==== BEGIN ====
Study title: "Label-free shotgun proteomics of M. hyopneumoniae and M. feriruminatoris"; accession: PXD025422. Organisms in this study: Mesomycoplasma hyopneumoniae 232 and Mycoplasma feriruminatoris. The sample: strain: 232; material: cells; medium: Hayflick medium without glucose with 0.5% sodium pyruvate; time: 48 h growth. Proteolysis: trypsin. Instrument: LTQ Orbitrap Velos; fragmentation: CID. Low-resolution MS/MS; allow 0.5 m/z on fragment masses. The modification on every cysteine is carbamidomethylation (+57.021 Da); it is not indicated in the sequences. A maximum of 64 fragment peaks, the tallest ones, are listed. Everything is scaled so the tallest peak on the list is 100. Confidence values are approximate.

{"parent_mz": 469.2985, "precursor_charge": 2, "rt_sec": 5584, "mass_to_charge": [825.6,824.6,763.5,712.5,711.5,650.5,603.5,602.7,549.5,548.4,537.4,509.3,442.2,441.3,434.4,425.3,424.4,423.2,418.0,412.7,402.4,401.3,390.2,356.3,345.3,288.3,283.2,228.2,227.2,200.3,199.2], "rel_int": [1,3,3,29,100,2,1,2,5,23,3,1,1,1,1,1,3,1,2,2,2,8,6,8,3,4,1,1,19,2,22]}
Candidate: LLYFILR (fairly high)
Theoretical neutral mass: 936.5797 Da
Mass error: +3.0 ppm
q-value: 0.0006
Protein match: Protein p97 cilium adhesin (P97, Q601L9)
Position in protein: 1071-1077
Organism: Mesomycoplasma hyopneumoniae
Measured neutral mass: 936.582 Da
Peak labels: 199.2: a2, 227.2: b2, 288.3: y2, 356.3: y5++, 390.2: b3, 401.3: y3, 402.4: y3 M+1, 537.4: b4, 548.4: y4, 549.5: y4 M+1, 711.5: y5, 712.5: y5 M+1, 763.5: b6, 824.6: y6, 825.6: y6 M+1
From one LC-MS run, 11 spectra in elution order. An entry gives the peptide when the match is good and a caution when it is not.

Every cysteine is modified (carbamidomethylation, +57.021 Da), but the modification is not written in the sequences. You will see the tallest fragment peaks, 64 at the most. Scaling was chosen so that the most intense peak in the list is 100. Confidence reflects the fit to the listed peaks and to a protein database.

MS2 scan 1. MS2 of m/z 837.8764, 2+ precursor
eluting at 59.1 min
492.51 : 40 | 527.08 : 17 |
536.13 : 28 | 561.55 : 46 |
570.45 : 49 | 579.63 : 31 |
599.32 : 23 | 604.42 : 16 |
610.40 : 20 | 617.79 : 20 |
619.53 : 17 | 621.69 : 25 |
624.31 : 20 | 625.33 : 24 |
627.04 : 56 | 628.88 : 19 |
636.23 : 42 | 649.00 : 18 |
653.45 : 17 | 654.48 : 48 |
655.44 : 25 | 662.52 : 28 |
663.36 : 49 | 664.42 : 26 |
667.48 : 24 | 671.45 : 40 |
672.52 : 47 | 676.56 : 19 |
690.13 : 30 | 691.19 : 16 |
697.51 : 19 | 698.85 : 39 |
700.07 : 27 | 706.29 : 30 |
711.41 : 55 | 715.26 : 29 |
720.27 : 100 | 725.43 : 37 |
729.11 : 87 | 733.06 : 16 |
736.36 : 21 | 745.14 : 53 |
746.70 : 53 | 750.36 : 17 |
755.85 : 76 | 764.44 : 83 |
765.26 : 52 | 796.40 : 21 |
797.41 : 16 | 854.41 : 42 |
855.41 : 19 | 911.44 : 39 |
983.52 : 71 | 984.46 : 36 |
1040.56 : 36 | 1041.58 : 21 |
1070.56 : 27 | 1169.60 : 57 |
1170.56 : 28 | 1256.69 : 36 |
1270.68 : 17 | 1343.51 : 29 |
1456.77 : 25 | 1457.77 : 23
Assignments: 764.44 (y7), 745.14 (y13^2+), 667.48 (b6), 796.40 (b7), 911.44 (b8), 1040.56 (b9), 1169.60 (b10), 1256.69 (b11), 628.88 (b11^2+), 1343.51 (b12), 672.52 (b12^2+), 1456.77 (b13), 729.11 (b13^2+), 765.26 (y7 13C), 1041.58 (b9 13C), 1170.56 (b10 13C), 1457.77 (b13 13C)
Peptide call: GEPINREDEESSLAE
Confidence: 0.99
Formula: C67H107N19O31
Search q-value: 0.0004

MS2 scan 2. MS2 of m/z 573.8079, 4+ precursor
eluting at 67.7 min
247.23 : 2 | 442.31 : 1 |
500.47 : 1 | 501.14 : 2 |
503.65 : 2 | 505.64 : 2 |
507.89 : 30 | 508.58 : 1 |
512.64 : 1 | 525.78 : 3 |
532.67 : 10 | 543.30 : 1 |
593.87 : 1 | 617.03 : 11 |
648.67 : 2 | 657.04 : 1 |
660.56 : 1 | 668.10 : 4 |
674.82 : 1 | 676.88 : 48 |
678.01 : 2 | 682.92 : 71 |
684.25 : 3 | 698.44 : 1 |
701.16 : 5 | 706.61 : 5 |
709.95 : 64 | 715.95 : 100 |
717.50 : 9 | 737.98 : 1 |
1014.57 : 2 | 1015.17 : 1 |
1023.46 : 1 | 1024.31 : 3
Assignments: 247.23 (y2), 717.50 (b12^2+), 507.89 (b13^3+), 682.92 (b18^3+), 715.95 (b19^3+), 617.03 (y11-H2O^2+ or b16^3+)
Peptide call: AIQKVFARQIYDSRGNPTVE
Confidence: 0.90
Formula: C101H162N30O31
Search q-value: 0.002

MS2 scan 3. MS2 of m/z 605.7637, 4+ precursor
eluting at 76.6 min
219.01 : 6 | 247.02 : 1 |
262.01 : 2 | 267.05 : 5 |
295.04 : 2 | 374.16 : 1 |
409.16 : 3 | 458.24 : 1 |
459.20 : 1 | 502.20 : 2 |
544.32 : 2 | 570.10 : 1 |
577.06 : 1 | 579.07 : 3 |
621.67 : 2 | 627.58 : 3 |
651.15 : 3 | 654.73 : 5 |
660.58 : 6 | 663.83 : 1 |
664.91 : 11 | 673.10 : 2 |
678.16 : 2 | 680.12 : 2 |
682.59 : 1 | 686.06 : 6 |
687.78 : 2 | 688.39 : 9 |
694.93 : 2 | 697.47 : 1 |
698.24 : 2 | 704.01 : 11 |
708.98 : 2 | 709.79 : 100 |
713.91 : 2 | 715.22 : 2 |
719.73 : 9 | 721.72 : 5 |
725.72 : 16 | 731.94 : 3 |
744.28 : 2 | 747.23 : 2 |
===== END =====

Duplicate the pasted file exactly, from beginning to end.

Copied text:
Study title: "Label-free shotgun proteomics of M. hyopneumoniae and M. feriruminatoris"; accession: PXD025422. Organisms in this study: Mesomycoplasma hyopneumoniae 232 and Mycoplasma feriruminatoris. The sample: strain: 232; material: cells; medium: Hayflick medium without glucose with 0.5% sodium pyruvate; time: 48 h growth. Proteolysis: trypsin. Instrument: LTQ Orbitrap Velos; fragmentation: CID. Low-resolution MS/MS; allow 0.5 m/z on fragment masses. The modification on every cysteine is carbamidomethylation (+57.021 Da); it is not indicated in the sequences. A maximum of 64 fragment peaks, the tallest ones, are listed. Everything is scaled so the tallest peak on the list is 100. Confidence values are approximate.

{"parent_mz": 469.2985, "precursor_charge": 2, "rt_sec": 5584, "mass_to_charge": [825.6,824.6,763.5,712.5,711.5,650.5,603.5,602.7,549.5,548.4,537.4,509.3,442.2,441.3,434.4,425.3,424.4,423.2,418.0,412.7,402.4,401.3,390.2,356.3,345.3,288.3,283.2,228.2,227.2,200.3,199.2], "rel_int": [1,3,3,29,100,2,1,2,5,23,3,1,1,1,1,1,3,1,2,2,2,8,6,8,3,4,1,1,19,2,22]}
Candidate: LLYFILR (fairly high)
Theoretical neutral mass: 936.5797 Da
Mass error: +3.0 ppm
q-value: 0.0006
Protein match: Protein p97 cilium adhesin (P97, Q601L9)
Position in protein: 1071-1077
Organism: Mesomycoplasma hyopneumoniae
Measured neutral mass: 936.582 Da
Peak labels: 199.2: a2, 227.2: b2, 288.3: y2, 356.3: y5++, 390.2: b3, 401.3: y3, 402.4: y3 M+1, 537.4: b4, 548.4: y4, 549.5: y4 M+1, 711.5: y5, 712.5: y5 M+1, 763.5: b6, 824.6: y6, 825.6: y6 M+1
From one LC-MS run, 11 spectra in elution order. An entry gives the peptide when the match is good and a caution when it is not.

Every cysteine is modified (carbamidomethylation, +57.021 Da), but the modification is not written in the sequences. You will see the tallest fragment peaks, 64 at the most. Scaling was chosen so that the most intense peak in the list is 100. Confidence reflects the fit to the listed peaks and to a protein database.

MS2 scan 1. MS2 of m/z 837.8764, 2+ precursor
eluting at 59.1 min
492.51 : 40 | 527.08 : 17 |
536.13 : 28 | 561.55 : 46 |
570.45 : 49 | 579.63 : 31 |
599.32 : 23 | 604.42 : 16 |
610.40 : 20 | 617.79 : 20 |
619.53 : 17 | 621.69 : 25 |
624.31 : 20 | 625.33 : 24 |
627.04 : 56 | 628.88 : 19 |
636.23 : 42 | 649.00 : 18 |
653.45 : 17 | 654.48 : 48 |
655.44 : 25 | 662.52 : 28 |
663.36 : 49 | 664.42 : 26 |
667.48 : 24 | 671.45 : 40 |
672.52 : 47 | 676.56 : 19 |
690.13 : 30 | 691.19 : 16 |
697.51 : 19 | 698.85 : 39 |
700.07 : 27 | 706.29 : 30 |
711.41 : 55 | 715.26 : 29 |
720.27 : 100 | 725.43 : 37 |
729.11 : 87 | 733.06 : 16 |
736.36 : 21 | 745.14 : 53 |
746.70 : 53 | 750.36 : 17 |
755.85 : 76 | 764.44 : 83 |
765.26 : 52 | 796.40 : 21 |
797.41 : 16 | 854.41 : 42 |
855.41 : 19 | 911.44 : 39 |
983.52 : 71 | 984.46 : 36 |
1040.56 : 36 | 1041.58 : 21 |
1070.56 : 27 | 1169.60 : 57 |
1170.56 : 28 | 1256.69 : 36 |
1270.68 : 17 | 1343.51 : 29 |
1456.77 : 25 | 1457.77 : 23
Assignments: 764.44 (y7), 745.14 (y13^2+), 667.48 (b6), 796.40 (b7), 911.44 (b8), 1040.56 (b9), 1169.60 (b10), 1256.69 (b11), 628.88 (b11^2+), 1343.51 (b12), 672.52 (b12^2+), 1456.77 (b13), 729.11 (b13^2+), 765.26 (y7 13C), 1041.58 (b9 13C), 1170.56 (b10 13C), 1457.77 (b13 13C)
Peptide call: GEPINREDEESSLAE
Confidence: 0.99
Formula: C67H107N19O31
Search q-value: 0.0004

MS2 scan 2. MS2 of m/z 573.8079, 4+ precursor
eluting at 67.7 min
247.23 : 2 | 442.31 : 1 |
500.47 : 1 | 501.14 : 2 |
503.65 : 2 | 505.64 : 2 |
507.89 : 30 | 508.58 : 1 |
512.64 : 1 | 525.78 : 3 |
532.67 : 10 | 543.30 : 1 |
593.87 : 1 | 617.03 : 11 |
648.67 : 2 | 657.04 : 1 |
660.56 : 1 | 668.10 : 4 |
674.82 : 1 | 676.88 : 48 |
678.01 : 2 | 682.92 : 71 |
684.25 : 3 | 698.44 : 1 |
701.16 : 5 | 706.61 : 5 |
709.95 : 64 | 715.95 : 100 |
717.50 : 9 | 737.98 : 1 |
1014.57 : 2 | 1015.17 : 1 |
1023.46 : 1 | 1024.31 : 3
Assignments: 247.23 (y2), 717.50 (b12^2+), 507.89 (b13^3+), 682.92 (b18^3+), 715.95 (b19^3+), 617.03 (y11-H2O^2+ or b16^3+)
Peptide call: AIQKVFARQIYDSRGNPTVE
Confidence: 0.90
Formula: C101H162N30O31
Search q-value: 0.002

MS2 scan 3. MS2 of m/z 605.7637, 4+ precursor
eluting at 76.6 min
219.01 : 6 | 247.02 : 1 |
262.01 : 2 | 267.05 : 5 |
295.04 : 2 | 374.16 : 1 |
409.16 : 3 | 458.24 : 1 |
459.20 : 1 | 502.20 : 2 |
544.32 : 2 | 570.10 : 1 |
577.06 : 1 | 579.07 : 3 |
621.67 : 2 | 627.58 : 3 |
651.15 : 3 | 654.73 : 5 |
660.58 : 6 | 663.83 : 1 |
664.91 : 11 | 673.10 : 2 |
678.16 : 2 | 680.12 : 2 |
682.59 : 1 | 686.06 : 6 |
687.78 : 2 | 688.39 : 9 |
694.93 : 2 | 697.47 : 1 |
698.24 : 2 | 704.01 : 11 |
708.98 : 2 | 709.79 : 100 |
713.91 : 2 | 715.22 : 2 |
719.73 : 9 | 721.72 : 5 |
725.72 : 16 | 731.94 : 3 |
744.28 : 2 | 747.23 : 2 |